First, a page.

In light of the importance of encryption in protecting individual liberties, commercial interests and national security, the Ugandan and other African governments should take technical measures to increase security and user confidence online. Encryption, either for civilian or for commercial purposes, is an essential basis for trust on the Internet; without such trust, valuable communications would not be possible. For the entire system to work, encryption software itself must be trustworthy. Users of encryption must be confident, and justifiably confident, that only those people they designate can decrypt their data.
The U.S., through the Internet Freedom Fund, has invested in programs that promote the development and use of encryption technology although such noble efforts came under scrutiny in the aftermath of the Snowden revelations. Nevertheless, U.S. government organisations such as the Open Technology Fund have done sterling work, independent from the U.S. Government, by funding the development of projects and tools such as Signal, Lantern, and Tor based on open source encryption to enable human rights activists and bloggers to exercise their human rights freely and safely online. For example, Psiphon has helped around 10 000 Iranians to access a restricted Internet. It is also popular in Ethiopia.
Similarly, the use of reliable encryption software to safeguard data is critical to many sectors and organizations, including financial services, medicine and healthcare, research and development, and other critical infrastructures around the world. Encryption-related software, including pervasive examples such as Secure Sockets Layer (SSL) and Public Key Infrastructure (PKI), is essential to online commerce and user authentication. It is part of the underpinning of current communications networks.
International norms and standards
Article 19 of the Universal Declaration of Human Rights and the International Covenant on Civil and Political Rights guarantees individuals’ right to access information “regardless of frontiers,”
Echoing these provisions, in his first report to the Human Rights Council, the Special Rapporteur on freedom of opinion and expression, David Kaye, noted that encryption and anonymity in digital communications deserve strong protection to safeguard individuals’ right to exercise their freedom of opinion and expression.
While Africa is facing a number of threats like ransomware and cryptolocker as pointed out in the Symantec Report, but also terrorism and child exploitation, laws, practices and policies that ban, restrict, or otherwise undermine encryption and anonymity — all in the name of public order or counter-terrorism significantly and disproportionate damage the rights enshrined in Article 19.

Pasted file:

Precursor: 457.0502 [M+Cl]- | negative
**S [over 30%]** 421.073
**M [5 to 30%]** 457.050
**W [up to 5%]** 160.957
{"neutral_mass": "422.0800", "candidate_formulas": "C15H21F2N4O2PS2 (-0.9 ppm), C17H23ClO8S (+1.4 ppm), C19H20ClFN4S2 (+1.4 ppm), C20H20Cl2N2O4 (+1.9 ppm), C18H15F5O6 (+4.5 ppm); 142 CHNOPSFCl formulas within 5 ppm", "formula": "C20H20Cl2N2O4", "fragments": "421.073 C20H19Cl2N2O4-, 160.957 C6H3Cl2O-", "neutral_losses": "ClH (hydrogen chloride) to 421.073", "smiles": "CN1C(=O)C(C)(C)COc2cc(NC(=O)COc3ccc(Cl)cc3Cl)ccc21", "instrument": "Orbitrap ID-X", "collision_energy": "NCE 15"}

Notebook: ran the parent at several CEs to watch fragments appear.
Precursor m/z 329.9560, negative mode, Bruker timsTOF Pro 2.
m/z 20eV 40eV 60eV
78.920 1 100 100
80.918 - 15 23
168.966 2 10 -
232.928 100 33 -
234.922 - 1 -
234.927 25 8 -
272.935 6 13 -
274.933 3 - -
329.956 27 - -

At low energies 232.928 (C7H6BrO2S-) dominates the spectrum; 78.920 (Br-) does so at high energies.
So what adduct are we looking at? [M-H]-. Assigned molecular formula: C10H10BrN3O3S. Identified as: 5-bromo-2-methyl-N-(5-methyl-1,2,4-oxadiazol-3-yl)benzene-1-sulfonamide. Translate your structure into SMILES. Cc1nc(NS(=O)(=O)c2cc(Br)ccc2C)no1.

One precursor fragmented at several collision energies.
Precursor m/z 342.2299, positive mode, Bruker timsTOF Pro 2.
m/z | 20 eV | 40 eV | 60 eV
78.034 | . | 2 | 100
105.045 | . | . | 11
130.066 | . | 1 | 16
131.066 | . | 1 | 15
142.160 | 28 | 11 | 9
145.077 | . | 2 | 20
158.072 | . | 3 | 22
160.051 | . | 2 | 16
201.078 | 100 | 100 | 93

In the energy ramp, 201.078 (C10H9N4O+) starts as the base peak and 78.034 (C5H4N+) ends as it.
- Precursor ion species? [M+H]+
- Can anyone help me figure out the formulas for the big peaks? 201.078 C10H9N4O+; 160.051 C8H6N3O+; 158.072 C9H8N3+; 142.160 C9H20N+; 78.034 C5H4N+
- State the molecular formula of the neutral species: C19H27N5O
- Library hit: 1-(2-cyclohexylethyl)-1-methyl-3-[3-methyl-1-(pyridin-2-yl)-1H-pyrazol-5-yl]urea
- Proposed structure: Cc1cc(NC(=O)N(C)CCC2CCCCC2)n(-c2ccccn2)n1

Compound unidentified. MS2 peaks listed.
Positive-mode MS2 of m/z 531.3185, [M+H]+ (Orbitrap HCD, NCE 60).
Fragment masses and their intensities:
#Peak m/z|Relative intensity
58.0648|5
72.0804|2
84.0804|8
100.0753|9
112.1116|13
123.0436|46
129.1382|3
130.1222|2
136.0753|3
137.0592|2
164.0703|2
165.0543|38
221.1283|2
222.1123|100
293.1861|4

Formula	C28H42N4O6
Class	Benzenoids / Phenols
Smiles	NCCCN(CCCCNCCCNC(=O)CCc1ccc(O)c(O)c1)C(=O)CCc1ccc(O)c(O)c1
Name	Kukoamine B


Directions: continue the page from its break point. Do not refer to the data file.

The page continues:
When States legitimately need access to encrypted or anonymous information, they should only seek it through a judicial process. Kaye also recommends against compelling private companies to install encryption vulnerabilities for Government access, because this would make companies’ digital networks vulnerable to criminal activity or hostile State action. The Rapporteur further recommends that States protect and promote the use of encryption as a matter of digital security.
The proposed move in Uganda and related practices elsewhere in Africa go against best practice towards the protection of anonymity in digital communications in light of David Kaye’s recommendations. In the digital area of mass surveillance, encryption is not a side-bar or footnote in the free expression discourse but can make the difference between life and death for journalists, bloggers and human rights defenders operating in repressive environments as was the case in Ethiopia and the Gambia before the current reforms. This also includes in democracies like Kenya where, according to Privacy International report, surveillance is a matter of life and death. In Zimbabwe, a prolific blogger used anonymity to expose government corruption.
Given its importance in free expression and preserving online confidentiality, any ban including the proposed ban on encryption and anonymity should meet the test of legality, necessity and proportionality under international law but must also, in addition, and comply with industry best practice in their application. Practices that seek to lift the cover of anonymity from bloggers who expose government corruption, including through humorous cartoons do not meet the three-pronged test.
Also, given Africa’s financial markets ‘vulnerability to cyber-attacks, weakening encryption protocols may further expose financial institutions and other critical infrastructure to cyber-attacks.
To secure liberty in the digital world, African governments and tech giants should adopt the normative recommendations outlined above and evolving evidence-based good practice, to:
· Fully support and not undermine efforts to create encryption standards;
· Not in any way subvert, undermine, weaken, or make vulnerable generally available commercial and open source software; and
· Increase the use of encryption and urge companies and civil society to do so, in order to better protect data in transit, at rest, in the cloud, and in other storage.
Main cited works.
Lex Gill, Tamir Israel, and Christopher Parsons (May 2018), “Shining a Light on the Encryption Debate. A Canadian Field Guide,” Citizen Lab and the Samuelson-Glushko Canadian Internet Policy and Public Interest Clinic < https://bit.ly/2lVGDK0>
Liberty and security in a changing world < https://bit.ly/2tHjUDo>
Human rights, encryption and anonymity in a digital age< https://bit.ly/2KNOJiw>